New Mexico treated with importance at Democratic National Convention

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By Carol A. Clark

DENVER – New Mexico’s Debra Haaland from Laguna Pueblo near Albuquerque was one of just four first-time delegates invited to officially greet presumptive first lady Michelle Obama’s plane Sunday.

“I know New Mexico is sought after – they’re really trying to make our state blue this year so we are important to them,” Haaland said. “I’m thrilled to be here and when I met Michelle Obama at the airport she was so warm and friendly. She hugged me. She spent a little time with me and with each of the other three delegates and with about 15 nonprofit leaders.”

Haaland, 47, has been involved in politics for a long time, she said, and is currently working to help get Rep. Tom Udall, D-N.M., elected to the U.S. Senate.

“This is the first time I’ve run to be a delegate because – you know – well, it’s Barack isn’t it?” she said. “He has really inspired me.”

Democratic National Committee Chair Howard Dean officially opened the convention Monday, setting out the rules and the goal to elect the “next president of the United States , Barack Obama.”

“We are the most vibrant, inclusive and most energized party,” Dean told the cheering crowd. “America understands that we cannot have the same four more years of this ineffective approach to government.”

Obama’s half-sister, Maya Soetoro-Ng addressed the crowd telling what it was like to grow up with a brother who was always special.

Potential first lady Michelle Obama’s older brother Craig Robinson spoke of growing up with his special sister and mentioned how proud their father would be if he were still alive and at the convention in that moment.

Caroline Kennedy introduced a five-minute video tribute to her uncle Sen. Edward Kennedy, D-MA. The senator was diagnosed with an incurable brain tumor recently and underwent chemotherapy and radiation.

“I’m here to pay tribute to two men who have changed my life and the life of America,” she said. “Barack Obama and Ted Kennedy.”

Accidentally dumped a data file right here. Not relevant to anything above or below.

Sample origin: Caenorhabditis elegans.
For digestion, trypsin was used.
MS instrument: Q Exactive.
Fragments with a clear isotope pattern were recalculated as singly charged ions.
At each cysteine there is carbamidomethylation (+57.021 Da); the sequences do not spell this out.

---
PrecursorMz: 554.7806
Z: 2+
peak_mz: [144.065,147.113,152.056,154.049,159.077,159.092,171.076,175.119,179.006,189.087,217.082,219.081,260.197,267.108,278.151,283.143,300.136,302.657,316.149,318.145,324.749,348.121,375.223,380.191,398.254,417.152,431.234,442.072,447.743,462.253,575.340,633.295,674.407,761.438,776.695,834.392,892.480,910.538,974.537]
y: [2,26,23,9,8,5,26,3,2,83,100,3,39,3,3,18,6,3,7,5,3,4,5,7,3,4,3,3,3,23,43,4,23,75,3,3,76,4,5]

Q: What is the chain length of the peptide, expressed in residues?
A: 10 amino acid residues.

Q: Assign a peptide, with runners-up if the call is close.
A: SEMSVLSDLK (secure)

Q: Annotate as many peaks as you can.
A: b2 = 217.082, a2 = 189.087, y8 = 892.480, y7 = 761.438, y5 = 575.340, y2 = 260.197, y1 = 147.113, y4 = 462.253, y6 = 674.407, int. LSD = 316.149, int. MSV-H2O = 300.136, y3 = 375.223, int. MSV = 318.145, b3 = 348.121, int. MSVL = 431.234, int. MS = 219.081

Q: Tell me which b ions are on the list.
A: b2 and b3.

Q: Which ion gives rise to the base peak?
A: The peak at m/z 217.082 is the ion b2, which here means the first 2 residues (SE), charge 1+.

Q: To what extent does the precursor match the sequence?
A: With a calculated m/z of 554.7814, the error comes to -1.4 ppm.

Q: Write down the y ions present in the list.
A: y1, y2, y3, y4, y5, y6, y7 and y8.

Not expected at the convention, Kennedy surprised and delighted delegates when he showed up earlier in the day at the Massachusetts caucus. Monday evening, he was overwhelmed with a convention full of people standing and waving thousands of blue and white Kennedy signs high in the air and chanting “Teddy” over and over.

Following his tribute, Kennedy, who appeared sharp and healthy, promised the crowd he would be at Obama’s inauguration in January.

“For me, this is a season of hope - new hope - for justice and prosperity for many and not just a few,” Kennedy said.

Former President Jimmy Carter and his wife Rosalyn made an appearance on stage following a short video of his life’s work of service to others.

House Speaker Nancy Pelosi, the nation’s first female speaker of the House called on the party for unity and stressed the importance of winning the November election.

Rep. Jesse Jackson Jr, son of civil rights leader Jesse Jackson gave an oration reminiscent of his father in the 1960s. “America, we need a leader who can heal the wounds of the last eight years ... From this mile-high city, Democrats, freedom in America has never rung from a higher mountaintop than it does today,” Jackson told the roaring crowd.

Cameras spotted Delaware Sen. Joe Biden, Obama’s recently selected vice presidential running mate, sitting in a balcony alcove. When he realized he was outed, Biden smiled and waved to delegates.

Sen. Hillary Clinton of New York, among others is expected to speak at the convention this evening.

Monday’s convention opened with four elderly members of the Navajo Code Talker’s Association presenting the colors. Colorado Children’s Chorale sang the National Anthem.

EDITOR’S NOTE: Monitor Senior Reporter Carol A. Clark is covering the convention for the Monitor and will file stories daily. She also will report live from the convention floor at noon each day on KRSN AM 1490.